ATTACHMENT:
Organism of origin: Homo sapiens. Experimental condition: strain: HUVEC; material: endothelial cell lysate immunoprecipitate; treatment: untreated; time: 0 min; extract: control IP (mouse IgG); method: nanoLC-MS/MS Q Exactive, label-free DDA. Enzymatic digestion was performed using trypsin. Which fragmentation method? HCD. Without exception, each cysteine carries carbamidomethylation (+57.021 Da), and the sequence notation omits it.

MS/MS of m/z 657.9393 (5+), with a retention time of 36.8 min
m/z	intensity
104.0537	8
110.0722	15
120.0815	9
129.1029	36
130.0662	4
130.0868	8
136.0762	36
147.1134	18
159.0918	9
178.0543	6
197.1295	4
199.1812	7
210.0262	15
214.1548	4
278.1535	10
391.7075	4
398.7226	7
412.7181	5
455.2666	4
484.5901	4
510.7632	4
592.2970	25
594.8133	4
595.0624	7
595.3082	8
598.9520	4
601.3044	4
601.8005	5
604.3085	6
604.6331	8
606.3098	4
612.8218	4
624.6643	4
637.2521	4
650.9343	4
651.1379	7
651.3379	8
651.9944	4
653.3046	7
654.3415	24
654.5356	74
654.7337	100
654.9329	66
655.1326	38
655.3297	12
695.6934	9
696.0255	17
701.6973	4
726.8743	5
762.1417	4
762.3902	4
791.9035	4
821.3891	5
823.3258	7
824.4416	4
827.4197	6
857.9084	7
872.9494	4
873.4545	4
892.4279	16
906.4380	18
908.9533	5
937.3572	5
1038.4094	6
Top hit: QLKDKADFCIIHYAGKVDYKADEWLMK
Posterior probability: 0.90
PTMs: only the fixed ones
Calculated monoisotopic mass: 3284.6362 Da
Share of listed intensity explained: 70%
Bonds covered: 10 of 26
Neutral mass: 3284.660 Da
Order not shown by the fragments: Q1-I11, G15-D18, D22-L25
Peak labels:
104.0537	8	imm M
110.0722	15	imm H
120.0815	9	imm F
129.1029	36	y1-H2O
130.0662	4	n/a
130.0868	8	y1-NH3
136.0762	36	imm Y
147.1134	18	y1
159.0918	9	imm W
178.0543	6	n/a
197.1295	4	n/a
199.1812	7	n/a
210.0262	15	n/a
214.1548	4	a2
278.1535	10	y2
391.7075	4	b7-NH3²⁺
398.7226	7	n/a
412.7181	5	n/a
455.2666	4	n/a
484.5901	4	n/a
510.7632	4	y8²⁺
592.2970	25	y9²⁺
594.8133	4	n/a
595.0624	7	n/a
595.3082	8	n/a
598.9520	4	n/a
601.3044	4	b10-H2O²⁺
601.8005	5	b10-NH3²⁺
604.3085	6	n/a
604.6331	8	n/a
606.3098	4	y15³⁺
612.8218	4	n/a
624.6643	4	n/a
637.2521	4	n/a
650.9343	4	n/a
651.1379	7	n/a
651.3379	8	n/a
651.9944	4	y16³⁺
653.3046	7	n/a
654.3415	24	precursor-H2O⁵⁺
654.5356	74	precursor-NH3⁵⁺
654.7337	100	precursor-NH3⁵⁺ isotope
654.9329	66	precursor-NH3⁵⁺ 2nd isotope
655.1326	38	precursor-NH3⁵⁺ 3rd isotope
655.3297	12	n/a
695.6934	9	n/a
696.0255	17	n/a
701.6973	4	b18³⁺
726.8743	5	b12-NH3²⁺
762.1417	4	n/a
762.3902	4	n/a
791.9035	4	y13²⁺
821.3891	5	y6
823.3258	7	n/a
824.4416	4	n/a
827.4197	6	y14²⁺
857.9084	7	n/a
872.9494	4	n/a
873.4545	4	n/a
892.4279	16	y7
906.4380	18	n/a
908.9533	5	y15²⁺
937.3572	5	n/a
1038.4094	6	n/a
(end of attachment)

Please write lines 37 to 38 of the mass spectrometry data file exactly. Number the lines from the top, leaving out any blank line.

637.2521	4
650.9343	4